I want to start by discriminating some rather important information. CEO, for this purpose stands for Creator of Entrepreneurial Opportunities (kudos to who coined it). Also, although managing an amazing team, taking some mildly executive decisions and, from time to time, calling the shots, I want to talk here, not as a CEO, but as a learning specimen that aims to be one in the future.

After interning in, apparently, the best workplace and the best people to work with in the world (even Hollywood validated this), I decided to pursue the Mecca of straightforward students and the arch-enemy of successful entrepreneurs: write and deliver an academic dissertation. But doing just that sounded boring. I can’t do just one thing. As Master student I was doing stuff, and more stuff and even winning some stuff.

So now, as expected, I decided to create my own entrepreneurial opportunity and, instead of being one more thesis student, future grad and summer intern, I became a CEO.

The message I want to pass here is not regarding the fails and successes of the project I launched, it’s rather what I learned and why acting on something bigger than yourself can teach you more than any internship, degree or dissertation. After designing, creating, proposing and building my project, alongside some great co-founders and a great team, I am happy to advise all to seek the creation of a company, a non-profit, an event, anything that can go from paper to reality. The personal and professional growth you are exposed to is beyond imagination.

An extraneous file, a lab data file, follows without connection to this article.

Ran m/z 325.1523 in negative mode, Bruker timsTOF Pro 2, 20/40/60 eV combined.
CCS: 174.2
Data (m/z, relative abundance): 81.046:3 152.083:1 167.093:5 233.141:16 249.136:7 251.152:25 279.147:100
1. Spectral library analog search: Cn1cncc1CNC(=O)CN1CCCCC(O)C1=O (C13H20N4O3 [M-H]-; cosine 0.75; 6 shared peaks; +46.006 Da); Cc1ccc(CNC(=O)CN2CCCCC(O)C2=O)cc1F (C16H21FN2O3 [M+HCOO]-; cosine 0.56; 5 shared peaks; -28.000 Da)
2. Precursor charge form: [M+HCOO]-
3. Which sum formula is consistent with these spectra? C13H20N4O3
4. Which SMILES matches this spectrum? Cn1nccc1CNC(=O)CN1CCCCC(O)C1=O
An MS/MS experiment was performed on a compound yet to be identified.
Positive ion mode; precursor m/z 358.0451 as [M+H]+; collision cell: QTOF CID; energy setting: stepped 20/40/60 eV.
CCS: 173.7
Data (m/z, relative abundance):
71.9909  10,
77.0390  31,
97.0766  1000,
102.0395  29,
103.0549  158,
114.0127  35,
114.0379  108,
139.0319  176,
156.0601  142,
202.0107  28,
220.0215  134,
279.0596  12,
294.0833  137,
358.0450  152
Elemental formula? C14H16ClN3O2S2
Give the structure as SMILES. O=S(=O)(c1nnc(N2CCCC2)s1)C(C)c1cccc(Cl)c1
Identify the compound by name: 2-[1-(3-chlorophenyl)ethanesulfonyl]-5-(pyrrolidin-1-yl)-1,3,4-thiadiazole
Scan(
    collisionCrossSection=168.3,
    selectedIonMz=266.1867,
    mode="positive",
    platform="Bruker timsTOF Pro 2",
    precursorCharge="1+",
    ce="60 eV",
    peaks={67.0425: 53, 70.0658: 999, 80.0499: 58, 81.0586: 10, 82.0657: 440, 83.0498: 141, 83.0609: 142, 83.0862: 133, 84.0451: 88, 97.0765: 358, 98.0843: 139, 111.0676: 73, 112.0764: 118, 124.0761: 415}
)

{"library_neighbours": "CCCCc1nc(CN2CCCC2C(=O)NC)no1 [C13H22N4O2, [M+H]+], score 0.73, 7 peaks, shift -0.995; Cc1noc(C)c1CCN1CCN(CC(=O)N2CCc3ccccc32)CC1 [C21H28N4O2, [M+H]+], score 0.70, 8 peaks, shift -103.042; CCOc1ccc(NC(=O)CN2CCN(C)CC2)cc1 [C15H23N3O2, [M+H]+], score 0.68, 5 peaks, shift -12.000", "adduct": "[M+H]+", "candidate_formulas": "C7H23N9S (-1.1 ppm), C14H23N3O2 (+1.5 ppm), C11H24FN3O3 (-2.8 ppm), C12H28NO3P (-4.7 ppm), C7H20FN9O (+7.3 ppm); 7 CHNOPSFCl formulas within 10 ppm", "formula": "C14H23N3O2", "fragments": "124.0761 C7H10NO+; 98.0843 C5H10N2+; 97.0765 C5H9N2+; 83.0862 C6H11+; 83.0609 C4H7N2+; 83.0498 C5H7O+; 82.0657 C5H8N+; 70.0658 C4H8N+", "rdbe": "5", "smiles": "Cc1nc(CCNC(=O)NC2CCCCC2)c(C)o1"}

Your University does not teach this

Step 1: Selling your vision

First, as the only believer in your dream, you have the challenge of selling a vision to somebody. Whether you’re trying to get money, support or the technical skills you need for your team, your sole purpose is to pass the image of success and achievement to receive the forsaken “yes”.

Your University does not teach this.

At most, you are going to be “selling” a 10-page paper turned into a 15-slide PowerPoint on a known topic, proposed theme or randomly chosen idea. Nothing incites you to seek disruption or innovation. Actually, Universities seem to abolish innovation when it comes to fulfilling academic work. Apparently, delivering a well-prepared Big Mac is better than doing a sushi with pasta and making it look good.

Step 2: Finding the “buyers”

Even if you succeed in selling your dream to driving stakeholders, you need to convince the ones that will validate its success. Success-validation-agents are customers, clients, business partners, anyone who, in the value-chain, impacts in a meaningful way. To do this you might need to repeat your “I am this for that” one thousand times (the best I have heard is “I am Foursquare for Government Corruption”); or maybe you will show endless presentations with your value-proposition; or even pitch-elevator anyone to death until they agree by exhaustion.

Your University does not teach this. Again.